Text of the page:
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The Problem With Disinviting Jewish Rapper Matisyahu From a Concert in Spain

3 minute read
Wolpe is the Max Webb Senior Rabbi of Sinai Temple in Los Angeles, the author of eight books and has been named one of the 50 most influential Jews in the world by the Jerusalem Post.

In his monumental work The Origins of the Inquisition in Fifteenth Century Spain, Benzion Netanyahu, the father of the current Israeli prime minister, argued that anti-Semitism changed during the Spanish Inquisition. Jews were not targeted because they had different beliefs — those who adopted Christianity were targeted, too. The hatred against them was racial. Just being Jewish made you different. In that malevolent way, Spain anticipated Nazi Germany.

How far we have not come. The Jewish-American rapper Matisyahu was recently disinvited from a concert in Spain because he would not sign a statement endorsing a Palestinian state. Matisyahu is not a citizen of Israel. He does not vote in its elections or create its policy. This was not a statement of belief but an unfairness based on the fact that Matisyahu is a Jew.

Matisyahu responded on Facebook: “Honestly it was appalling and offensive, that as the one publicly Jewish-American artist scheduled for the festival they were trying to coerce me into political statements.”

As I’ve written before, the Boycott, Divestment, Sanctions movement increasingly shows that it has deep roots not in political opinion, but in hatred of and unfairness toward Jews. People who insist that artists sign political statements or who boycott them are people who have learned nothing from the 20th century. They are petty tyrants clothing themselves in a faux compassion that gives their lust for power the garb of respectability.

The wave of anti-Semitism sweeping across Europe and Latin America has become undeniable and increasingly frightening. A recent Anti-Defamation League survey found anti-Semitic levels across Europe — including in Spain — at “disturbingly high levels.” On a recent trip to Argentina, I listened to young people who were looking for a way out. The bombing of a Jewish center and the subsequent evasions and untruths that culminated in the murder of the Jewish prosecutor had convinced them that shadows would never lift from the community.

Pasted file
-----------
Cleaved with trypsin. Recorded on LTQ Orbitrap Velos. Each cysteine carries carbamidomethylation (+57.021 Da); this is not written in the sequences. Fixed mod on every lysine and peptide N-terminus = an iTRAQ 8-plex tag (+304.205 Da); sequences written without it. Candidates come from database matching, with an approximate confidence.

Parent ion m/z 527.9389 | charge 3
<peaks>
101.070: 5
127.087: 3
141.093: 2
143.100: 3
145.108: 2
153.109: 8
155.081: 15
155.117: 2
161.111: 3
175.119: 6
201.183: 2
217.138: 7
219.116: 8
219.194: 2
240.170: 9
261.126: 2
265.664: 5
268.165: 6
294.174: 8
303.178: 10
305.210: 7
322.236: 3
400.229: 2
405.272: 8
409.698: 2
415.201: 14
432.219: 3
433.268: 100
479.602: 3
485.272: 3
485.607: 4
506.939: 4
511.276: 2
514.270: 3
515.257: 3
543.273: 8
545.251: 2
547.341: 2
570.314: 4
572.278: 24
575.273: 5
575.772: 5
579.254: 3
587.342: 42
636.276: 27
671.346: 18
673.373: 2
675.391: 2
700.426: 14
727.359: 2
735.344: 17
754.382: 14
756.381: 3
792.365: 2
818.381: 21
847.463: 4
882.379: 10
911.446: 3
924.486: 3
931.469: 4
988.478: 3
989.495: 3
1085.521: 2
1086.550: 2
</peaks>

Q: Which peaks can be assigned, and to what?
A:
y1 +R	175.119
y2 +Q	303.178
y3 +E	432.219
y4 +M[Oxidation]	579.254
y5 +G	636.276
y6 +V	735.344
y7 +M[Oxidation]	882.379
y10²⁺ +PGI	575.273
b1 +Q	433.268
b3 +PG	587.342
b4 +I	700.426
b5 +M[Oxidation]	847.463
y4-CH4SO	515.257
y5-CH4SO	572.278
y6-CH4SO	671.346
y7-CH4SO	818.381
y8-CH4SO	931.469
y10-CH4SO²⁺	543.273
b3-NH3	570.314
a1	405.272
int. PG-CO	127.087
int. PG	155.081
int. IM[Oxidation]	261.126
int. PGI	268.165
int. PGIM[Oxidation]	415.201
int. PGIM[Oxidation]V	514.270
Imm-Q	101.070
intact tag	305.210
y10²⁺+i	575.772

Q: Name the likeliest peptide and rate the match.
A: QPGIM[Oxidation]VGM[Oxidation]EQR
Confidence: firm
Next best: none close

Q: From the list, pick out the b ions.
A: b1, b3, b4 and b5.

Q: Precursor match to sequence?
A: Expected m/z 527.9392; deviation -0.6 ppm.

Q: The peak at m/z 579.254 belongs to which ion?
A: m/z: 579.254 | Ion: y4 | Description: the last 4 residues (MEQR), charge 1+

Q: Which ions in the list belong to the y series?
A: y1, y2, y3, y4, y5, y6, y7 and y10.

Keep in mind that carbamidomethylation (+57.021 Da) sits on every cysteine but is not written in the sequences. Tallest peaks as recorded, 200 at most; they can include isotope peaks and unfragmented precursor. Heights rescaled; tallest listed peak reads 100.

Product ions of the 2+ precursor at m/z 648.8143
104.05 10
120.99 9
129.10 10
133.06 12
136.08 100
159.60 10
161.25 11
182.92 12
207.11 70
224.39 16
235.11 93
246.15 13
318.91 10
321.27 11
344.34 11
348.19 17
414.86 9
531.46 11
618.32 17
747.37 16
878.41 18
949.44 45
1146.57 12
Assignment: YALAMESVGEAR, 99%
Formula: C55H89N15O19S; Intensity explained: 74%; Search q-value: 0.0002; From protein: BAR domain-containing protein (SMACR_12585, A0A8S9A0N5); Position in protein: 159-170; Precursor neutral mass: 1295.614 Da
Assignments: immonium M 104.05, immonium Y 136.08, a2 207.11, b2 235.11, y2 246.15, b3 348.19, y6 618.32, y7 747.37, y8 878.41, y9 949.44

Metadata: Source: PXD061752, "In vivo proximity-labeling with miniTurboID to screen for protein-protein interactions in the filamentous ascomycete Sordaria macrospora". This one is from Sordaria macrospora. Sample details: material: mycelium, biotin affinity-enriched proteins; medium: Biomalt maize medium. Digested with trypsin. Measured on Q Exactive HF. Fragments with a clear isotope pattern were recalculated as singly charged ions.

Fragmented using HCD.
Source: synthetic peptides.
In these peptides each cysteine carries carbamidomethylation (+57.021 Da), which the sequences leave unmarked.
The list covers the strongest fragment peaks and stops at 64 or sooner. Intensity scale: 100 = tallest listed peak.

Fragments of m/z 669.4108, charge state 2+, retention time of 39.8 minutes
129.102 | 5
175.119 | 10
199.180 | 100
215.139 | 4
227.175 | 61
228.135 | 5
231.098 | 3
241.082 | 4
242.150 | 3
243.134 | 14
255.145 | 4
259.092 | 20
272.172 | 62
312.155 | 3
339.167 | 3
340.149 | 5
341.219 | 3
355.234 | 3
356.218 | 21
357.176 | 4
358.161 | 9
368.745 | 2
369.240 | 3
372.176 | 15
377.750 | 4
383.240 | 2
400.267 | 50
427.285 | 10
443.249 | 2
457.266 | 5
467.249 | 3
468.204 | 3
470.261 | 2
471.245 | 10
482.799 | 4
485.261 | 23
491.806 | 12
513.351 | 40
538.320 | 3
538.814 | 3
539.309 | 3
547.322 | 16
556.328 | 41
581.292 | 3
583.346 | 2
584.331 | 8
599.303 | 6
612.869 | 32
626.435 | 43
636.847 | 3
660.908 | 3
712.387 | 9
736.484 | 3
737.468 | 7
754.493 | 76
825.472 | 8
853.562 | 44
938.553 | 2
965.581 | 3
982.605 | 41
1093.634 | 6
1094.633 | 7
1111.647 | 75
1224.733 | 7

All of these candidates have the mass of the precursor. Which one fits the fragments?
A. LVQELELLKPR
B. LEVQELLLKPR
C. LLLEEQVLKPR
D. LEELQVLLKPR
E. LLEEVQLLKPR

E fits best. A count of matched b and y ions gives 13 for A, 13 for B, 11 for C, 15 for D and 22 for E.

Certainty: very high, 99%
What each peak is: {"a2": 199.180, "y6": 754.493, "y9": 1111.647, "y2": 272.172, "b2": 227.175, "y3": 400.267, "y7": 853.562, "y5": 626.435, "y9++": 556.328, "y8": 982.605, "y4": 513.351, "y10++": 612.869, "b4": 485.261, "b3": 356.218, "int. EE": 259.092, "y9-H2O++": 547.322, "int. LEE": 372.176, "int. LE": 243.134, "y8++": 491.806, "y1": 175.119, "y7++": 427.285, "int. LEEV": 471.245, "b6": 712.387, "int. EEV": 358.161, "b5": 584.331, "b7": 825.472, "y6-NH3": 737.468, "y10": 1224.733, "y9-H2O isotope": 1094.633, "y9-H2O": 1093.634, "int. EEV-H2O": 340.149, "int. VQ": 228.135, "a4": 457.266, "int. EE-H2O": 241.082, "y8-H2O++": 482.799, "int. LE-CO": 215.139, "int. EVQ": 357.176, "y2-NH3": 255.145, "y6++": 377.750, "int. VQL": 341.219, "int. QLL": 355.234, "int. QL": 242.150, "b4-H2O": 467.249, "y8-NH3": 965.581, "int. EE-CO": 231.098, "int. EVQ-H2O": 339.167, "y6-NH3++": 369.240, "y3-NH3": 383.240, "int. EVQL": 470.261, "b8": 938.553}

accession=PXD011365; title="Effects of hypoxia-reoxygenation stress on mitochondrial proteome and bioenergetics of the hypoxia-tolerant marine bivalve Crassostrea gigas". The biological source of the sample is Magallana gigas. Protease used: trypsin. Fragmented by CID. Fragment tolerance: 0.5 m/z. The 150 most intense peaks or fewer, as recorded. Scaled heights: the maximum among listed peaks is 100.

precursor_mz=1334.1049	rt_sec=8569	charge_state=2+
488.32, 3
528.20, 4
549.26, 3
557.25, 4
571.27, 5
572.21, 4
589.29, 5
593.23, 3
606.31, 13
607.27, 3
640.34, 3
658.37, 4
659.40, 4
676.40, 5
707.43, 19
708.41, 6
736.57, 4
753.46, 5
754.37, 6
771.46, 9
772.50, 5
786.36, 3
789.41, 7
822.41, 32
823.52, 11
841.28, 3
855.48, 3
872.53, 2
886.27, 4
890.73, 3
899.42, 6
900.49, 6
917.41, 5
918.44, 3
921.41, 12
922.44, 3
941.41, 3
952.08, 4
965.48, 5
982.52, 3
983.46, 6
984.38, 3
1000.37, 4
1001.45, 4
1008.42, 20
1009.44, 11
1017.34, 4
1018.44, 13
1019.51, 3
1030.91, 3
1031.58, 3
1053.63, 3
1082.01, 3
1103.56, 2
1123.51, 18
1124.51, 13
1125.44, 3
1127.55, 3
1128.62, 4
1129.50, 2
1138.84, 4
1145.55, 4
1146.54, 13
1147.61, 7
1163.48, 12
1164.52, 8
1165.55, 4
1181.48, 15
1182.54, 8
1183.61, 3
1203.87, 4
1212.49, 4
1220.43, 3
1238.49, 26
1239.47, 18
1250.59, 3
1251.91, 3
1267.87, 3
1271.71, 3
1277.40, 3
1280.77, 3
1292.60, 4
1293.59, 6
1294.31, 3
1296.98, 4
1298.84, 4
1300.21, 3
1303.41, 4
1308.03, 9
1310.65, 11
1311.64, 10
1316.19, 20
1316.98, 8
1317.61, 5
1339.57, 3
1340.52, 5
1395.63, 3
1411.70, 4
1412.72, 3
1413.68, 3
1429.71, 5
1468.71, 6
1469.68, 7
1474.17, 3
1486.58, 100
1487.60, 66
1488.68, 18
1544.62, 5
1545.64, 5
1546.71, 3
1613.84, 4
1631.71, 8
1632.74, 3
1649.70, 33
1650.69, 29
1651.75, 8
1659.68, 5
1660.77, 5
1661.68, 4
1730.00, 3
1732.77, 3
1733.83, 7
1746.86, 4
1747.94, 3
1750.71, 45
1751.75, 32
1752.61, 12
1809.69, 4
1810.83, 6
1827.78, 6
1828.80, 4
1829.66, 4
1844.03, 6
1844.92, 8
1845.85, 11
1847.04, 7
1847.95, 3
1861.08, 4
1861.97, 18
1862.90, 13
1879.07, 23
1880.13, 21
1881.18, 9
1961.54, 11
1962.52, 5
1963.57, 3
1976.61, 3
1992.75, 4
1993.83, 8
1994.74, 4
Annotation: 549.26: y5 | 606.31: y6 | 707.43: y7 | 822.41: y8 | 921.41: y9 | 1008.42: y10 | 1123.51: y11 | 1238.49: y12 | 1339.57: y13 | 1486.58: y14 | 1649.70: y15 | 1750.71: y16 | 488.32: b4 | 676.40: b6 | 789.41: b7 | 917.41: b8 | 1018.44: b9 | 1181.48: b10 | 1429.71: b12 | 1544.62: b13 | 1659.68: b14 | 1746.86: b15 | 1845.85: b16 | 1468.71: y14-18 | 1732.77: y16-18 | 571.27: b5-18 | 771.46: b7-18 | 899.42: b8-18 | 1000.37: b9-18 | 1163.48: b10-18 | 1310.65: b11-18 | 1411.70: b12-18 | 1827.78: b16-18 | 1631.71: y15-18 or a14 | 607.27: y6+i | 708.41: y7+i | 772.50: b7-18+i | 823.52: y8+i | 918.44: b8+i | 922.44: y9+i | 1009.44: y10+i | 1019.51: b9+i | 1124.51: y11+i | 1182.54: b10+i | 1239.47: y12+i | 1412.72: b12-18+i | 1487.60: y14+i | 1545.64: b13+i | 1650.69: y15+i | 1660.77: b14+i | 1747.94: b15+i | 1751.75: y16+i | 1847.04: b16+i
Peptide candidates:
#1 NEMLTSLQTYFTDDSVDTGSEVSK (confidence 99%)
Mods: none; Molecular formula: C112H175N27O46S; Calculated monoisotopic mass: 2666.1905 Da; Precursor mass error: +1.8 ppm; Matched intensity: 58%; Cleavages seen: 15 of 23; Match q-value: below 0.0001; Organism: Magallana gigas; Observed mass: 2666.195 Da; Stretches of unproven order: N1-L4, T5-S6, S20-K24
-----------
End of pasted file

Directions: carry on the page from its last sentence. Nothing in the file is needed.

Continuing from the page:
Netanyahu penned his history for the same reason that he raised his children — Jonathan, the slain leader of the Entebbe hostage rescue raid, and Benjamin, the prime minister of Israel — to love the land of Israel. Netanyahu saw from his studies that hatred is recalcitrant and does not seem to disappear. We have seen people singling out Jews for different treatment before, and it does not end with oaths. “Loyalty” oaths are despicable, but they are only the beginning. They are the first exercise of something far more pernicious.

It is not a great loss to Matisyahu that he will not appear at the week-long festival in Valencia. The loss to Spain is far greater. Perhaps Spanish students do study history, but some of them still seem doomed to repeat its mistakes.

See Art Kane’s Most Memorable Music Portraits

The Who, 1968
The Who, 1968.courtesy Art Kane Archive
Jefferson Airplane, 1968
Jefferson Airplane, 1968.courtesy Art Kane Archive
Bob Dylan, 1966
Bob Dylan, 1966.courtesy Art Kane Archive
Country Joe and The Fish, 1968
Country Joe and The Fish, 1968.courtesy Art Kane Archive
Janis Joplin, 1968
Janis Joplin, 1968.courtesy Art Kane Archive
The Rolling Stones, 1966
The Rolling Stones, 1966.courtesy Art Kane Archive
Jim Morrison, 1968
Jim Morrison, 1968.courtesy Art Kane Archive
Louis Armstrong, 1958
Louis Armstrong, 1958.courtesy Art Kane Archive
Harlem, 1958
Harlem, 1958.courtesy Art Kane Archive
Photographer Art Kane at Keith Moon's drum set, 1968.
Photographer Art Kane at Keith Moon's drum set, 1968.courtesy Art Kane Archive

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